This blog is designed to highlight the paddling opportunities within South Dakota, mainly within a 50-mile radius of Sioux Falls. While Sioux Falls is far from the adventure of coastal regions, there is a certain satisfaction in utilizing the available waterways to observe weather, water conditions, and the landscape along the shoreline. In addition, there is a wealth of animal life on the waters of small South Dakota lakes, rivers, and creeks, including geese, ducks, pelicans, great blue heron, egrets, hawks, owls, perching birds, deer, raccoons, and beaver. Eagles, fox, and coyote are also sometimes spotted.

The sites described are places where I have kayaked over the past few years, mostly in South Dakota but sometimes including locations in Iowa and Minnesota. One of the best sources of information on the accessibility of small lakes is the South Dakota Atlas and Gazetteer, the large map book of South Dakota. Lakes with a public access are generally identified by a boat symbol marking the location of a launching site on public land.

You will notice the menu of paddling locations on the right side of the blog. Each of the postings is linked to one of the areas, and my intention is to provide a continuing review of the places where I paddle. Perhaps these narratives will help readers select waterways of interest to them. Please feel free to offer a comment regarding any of my postings; I would welcome the dialog.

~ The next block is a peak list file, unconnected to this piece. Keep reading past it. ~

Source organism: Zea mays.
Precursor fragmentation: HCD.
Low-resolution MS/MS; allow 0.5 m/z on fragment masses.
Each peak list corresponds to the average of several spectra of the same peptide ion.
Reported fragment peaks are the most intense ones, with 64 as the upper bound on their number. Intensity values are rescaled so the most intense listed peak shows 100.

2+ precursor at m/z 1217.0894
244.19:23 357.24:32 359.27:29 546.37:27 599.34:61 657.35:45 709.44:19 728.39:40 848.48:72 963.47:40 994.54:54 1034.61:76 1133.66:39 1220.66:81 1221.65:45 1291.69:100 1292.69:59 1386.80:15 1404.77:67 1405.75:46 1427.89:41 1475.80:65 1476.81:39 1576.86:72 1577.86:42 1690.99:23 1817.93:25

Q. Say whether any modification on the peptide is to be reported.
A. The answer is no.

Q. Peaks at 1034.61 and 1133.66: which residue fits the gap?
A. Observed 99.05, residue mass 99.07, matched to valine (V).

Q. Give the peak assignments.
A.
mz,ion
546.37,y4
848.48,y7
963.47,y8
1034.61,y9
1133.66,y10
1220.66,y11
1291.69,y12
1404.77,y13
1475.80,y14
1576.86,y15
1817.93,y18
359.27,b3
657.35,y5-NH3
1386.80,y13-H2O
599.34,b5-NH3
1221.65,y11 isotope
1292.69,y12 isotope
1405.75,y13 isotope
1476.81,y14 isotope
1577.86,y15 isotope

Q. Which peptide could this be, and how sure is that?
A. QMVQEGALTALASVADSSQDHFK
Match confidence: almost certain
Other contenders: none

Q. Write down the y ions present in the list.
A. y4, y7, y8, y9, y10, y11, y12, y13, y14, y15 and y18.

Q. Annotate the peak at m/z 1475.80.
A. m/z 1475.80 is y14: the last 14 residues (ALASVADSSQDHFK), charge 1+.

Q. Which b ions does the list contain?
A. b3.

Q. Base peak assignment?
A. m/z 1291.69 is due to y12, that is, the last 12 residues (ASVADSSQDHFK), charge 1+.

I also maintain a companion blog that describes hiking opportunities within the Sioux Falls area. You can access that blog at:

Monday, April 05, 2010

Lake Vermillion - Up the West End - April 2010

Continuing to take advantage of this streak of beautiful early spring days here on the northern plains, I decided to go to Lake Vermillion State Park this morning. In the spring, with waters so cold and my isolation as the only boat on the water, I try to stick to area waterways that are easily accessible and have a shoreline that extends deep into shallow parts of the watershed. I don’t have much interest in heading out across the wide parts of isolated lakes when a capsize would present a life-threatening situation.
Lake Vermillion State Park is west of Sioux Falls along Highway 42 (West 12th Street), and then north about four miles. The turn-off from Highway 42 is clearly marked. I arrived at 8:00 a.m. under partly cloudy skies and a temperature of about 42 degrees. As nearly always, the area was completely deserted. The lake surface was mirror smooth; the shoreline was encircled by reflections of the bare trees and bushes. There was some snow still visible under the trees in deep shadow.
I headed out from the launching area and turned right into the southern pass, headed west under the bridge, and entered that portion of the lake seldom visited by power boats. This is the shallow area with fingers extending deep into the watershed.
As I moved into the west end, I came across a big group of pelicans spread across the lake. They moved west as I paddled toward them, but eventually the distance closed until they flew off, circled around as I passed, and then landed again on the surface to continue their activities as before